Swollen, tender lymph nodes in the neck and behind the ears
The doctor will ask about your symptoms and medical history, and perform a physical exam. Most viral sore throats are diagnosed based on the symptoms and examination of the throat. Often, the throat will be swabbed to make sure that the sore throat isn't due to strep infection, which requires treatment with antibiotics.
There are no treatments to cure a viral sore throat. Most cases of viral pharyngitis heal on their own within about a week's time. A sore throat may be the initial symptom of an HIV infection.
Treatments to relieve symptoms until the infection heals, include:
Over-the-Counter Pain Medication
Sore throat pain can be treated with acetaminophen or ibuprofen.
Note: Aspirin is not recommended for children with a current or recent viral infection. Check with your doctor before giving a child aspirin.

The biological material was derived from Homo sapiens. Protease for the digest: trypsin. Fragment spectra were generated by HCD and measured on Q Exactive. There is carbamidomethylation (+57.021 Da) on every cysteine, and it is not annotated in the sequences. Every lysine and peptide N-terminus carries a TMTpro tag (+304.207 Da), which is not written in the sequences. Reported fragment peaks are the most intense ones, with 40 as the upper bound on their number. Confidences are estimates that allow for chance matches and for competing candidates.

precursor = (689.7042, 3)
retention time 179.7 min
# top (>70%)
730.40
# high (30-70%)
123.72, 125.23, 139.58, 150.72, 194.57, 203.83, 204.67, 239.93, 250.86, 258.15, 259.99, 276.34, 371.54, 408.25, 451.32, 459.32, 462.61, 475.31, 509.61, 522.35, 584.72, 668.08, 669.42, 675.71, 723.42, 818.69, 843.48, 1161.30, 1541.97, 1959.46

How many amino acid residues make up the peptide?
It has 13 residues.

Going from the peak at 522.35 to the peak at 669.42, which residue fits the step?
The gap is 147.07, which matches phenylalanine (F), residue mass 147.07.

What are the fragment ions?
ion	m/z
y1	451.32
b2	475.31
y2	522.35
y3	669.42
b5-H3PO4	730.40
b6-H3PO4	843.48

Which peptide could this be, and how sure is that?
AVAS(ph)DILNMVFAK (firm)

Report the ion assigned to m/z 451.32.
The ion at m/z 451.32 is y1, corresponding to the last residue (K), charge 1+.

Gargling with warm salt water can help relieve a sore throat.
Using throat lozenges every couple of hours can help relieve sore throat and cough.
Drink plenty of fluids. Hot drinks and soups can be very soothing for a sore throat.
Consider running a cool-mist humidifier. It can help keep your nasal passages moist and reduce congestion, two factors that can worsen a sore throat.
To reduce your chance of getting a viral sore throat:
Practice good hygiene, including careful hand washing.
Don't share food or beverages with other people.
Avoid areas where people are smoking.
Viral sore throat is a “diagnosis of exclusion” made when sore throat is present and
is regarded as unlikely. Even in the absence of strep, some types of sore throats need further tests or treatment.
Be sure to seek care if your sore throat is worsening, is associated with new, or serious symptoms, especially difficulty breathing, weakness, chills, or is not resolving within the time frame that your doctor predicted.
Please be aware that this information is provided to supplement the care
provided by your physician. It is neither intended nor implied to be a
substitute for professional medical advice. CALL YOUR HEALTHCARE PROVIDER
IMMEDIATELY IF YOU THINK YOU MAY HAVE A MEDICAL EMERGENCY. Always seek the
advice of your physician or other qualified health provider prior to
starting any new treatment or with any questions you may have regarding a